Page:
A. The surface reason is those elephants on that plane, their arrival at the zoo, is the central spine of the story. It’s also a focal point for the controversy and the tension that a zoo embodies. The arrival of these elephants at Lowry Park signals the shift from the zoo trying to become a midsize zoo to a big city zoo.

Deeper than that, elephants are a species that challenges the tension of the zoo most profoundly because in the wild they wander for all these great distances. They’re very intelligent, very emotional, very aware.  They have memory. These wild elephants were plucked from Africa and dropped into captivity inside a zoo that’s trying to do a good job and take care of them. 

Q. I found your subtitle interesting: Life in the Garden of Captives. On the one hand garden elicits a sense of paradise, but you wouldn’t necessarily connect it with captivity. What was the idea behind that?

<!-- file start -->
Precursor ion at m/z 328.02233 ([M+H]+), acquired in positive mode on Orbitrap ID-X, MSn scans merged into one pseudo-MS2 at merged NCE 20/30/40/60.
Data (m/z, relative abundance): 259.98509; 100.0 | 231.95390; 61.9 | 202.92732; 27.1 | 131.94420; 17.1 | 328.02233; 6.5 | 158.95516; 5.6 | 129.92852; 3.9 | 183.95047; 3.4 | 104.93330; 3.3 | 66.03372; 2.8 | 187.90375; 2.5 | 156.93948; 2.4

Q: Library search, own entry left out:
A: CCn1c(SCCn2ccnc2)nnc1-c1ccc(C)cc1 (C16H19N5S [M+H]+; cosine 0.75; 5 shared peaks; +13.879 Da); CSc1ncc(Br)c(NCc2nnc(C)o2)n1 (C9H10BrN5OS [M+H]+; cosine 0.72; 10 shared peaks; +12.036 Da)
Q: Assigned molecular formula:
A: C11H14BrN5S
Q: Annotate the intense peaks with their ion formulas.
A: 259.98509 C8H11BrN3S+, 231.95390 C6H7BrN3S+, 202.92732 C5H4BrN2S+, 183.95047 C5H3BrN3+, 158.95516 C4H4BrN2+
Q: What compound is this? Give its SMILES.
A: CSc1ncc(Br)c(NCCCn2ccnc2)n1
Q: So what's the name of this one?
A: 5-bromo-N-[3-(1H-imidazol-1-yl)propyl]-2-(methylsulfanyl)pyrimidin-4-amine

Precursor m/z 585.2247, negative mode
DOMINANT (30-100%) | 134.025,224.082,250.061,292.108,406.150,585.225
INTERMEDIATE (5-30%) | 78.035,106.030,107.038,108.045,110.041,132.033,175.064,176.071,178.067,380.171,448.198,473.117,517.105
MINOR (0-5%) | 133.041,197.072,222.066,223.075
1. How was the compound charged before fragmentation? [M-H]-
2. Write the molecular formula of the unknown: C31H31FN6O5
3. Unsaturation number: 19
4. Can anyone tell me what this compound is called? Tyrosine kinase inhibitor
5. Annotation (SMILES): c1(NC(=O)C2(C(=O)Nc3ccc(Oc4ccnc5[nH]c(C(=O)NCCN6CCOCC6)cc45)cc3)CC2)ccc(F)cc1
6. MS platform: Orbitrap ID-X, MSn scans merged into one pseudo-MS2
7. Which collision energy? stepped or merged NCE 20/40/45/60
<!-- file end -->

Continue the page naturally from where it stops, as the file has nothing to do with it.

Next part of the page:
A. There’s a tension between those two words. Actually most zoos are run by “zoological gardens.”  Paradise originally meant “walled garden.” There are so many good things going on at the zoo, so much care is expended to try to do the best for these species and to make these species thrive. It’s very problematic because the moment we start to manipulate nature, we’re playing God. And we’re not God.

Q. What was the impetus behind exploring the inner workings of Lowry Park?

A. I read Life of Pi in the summer of 2003.  There’s a passage fairly early, where the narrator realizes our notions of freedom are in conflict with this romanticized misconception humans have about zoos. I love the whole book, but that passage stuck with me in terms of being a reporter. I just realized that I never read a really good indepth report of what life is like inside a zoo. I wanted to know more.